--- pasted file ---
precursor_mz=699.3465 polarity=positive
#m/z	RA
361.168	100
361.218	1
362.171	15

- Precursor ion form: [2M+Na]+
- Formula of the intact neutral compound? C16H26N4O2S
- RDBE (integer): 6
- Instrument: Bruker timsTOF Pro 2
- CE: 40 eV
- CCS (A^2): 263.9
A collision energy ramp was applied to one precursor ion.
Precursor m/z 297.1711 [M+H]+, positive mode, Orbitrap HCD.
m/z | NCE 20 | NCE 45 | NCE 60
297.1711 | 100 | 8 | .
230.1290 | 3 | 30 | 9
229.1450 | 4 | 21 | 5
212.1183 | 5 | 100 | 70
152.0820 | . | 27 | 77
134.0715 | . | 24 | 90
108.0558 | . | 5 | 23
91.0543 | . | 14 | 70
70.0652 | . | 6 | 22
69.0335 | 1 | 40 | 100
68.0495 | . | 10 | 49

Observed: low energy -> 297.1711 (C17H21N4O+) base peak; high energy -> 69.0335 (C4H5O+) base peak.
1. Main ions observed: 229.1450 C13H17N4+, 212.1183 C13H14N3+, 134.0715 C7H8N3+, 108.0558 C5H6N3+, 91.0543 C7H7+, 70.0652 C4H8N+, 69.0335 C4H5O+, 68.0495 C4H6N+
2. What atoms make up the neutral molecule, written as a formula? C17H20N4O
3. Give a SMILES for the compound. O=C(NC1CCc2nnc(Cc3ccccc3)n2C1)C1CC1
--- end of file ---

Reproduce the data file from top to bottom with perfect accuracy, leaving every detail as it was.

precursor_mz=699.3465 polarity=positive
#m/z	RA
361.168	100
361.218	1
362.171	15

- Precursor ion form: [2M+Na]+
- Formula of the intact neutral compound? C16H26N4O2S
- RDBE (integer): 6
- Instrument: Bruker timsTOF Pro 2
- CE: 40 eV
- CCS (A^2): 263.9
A collision energy ramp was applied to one precursor ion.
Precursor m/z 297.1711 [M+H]+, positive mode, Orbitrap HCD.
m/z | NCE 20 | NCE 45 | NCE 60
297.1711 | 100 | 8 | .
230.1290 | 3 | 30 | 9
229.1450 | 4 | 21 | 5
212.1183 | 5 | 100 | 70
152.0820 | . | 27 | 77
134.0715 | . | 24 | 90
108.0558 | . | 5 | 23
91.0543 | . | 14 | 70
70.0652 | . | 6 | 22
69.0335 | 1 | 40 | 100
68.0495 | . | 10 | 49

Observed: low energy -> 297.1711 (C17H21N4O+) base peak; high energy -> 69.0335 (C4H5O+) base peak.
1. Main ions observed: 229.1450 C13H17N4+, 212.1183 C13H14N3+, 134.0715 C7H8N3+, 108.0558 C5H6N3+, 91.0543 C7H7+, 70.0652 C4H8N+, 69.0335 C4H5O+, 68.0495 C4H6N+
2. What atoms make up the neutral molecule, written as a formula? C17H20N4O
3. Give a SMILES for the compound. O=C(NC1CCc2nnc(Cc3ccccc3)n2C1)C1CC1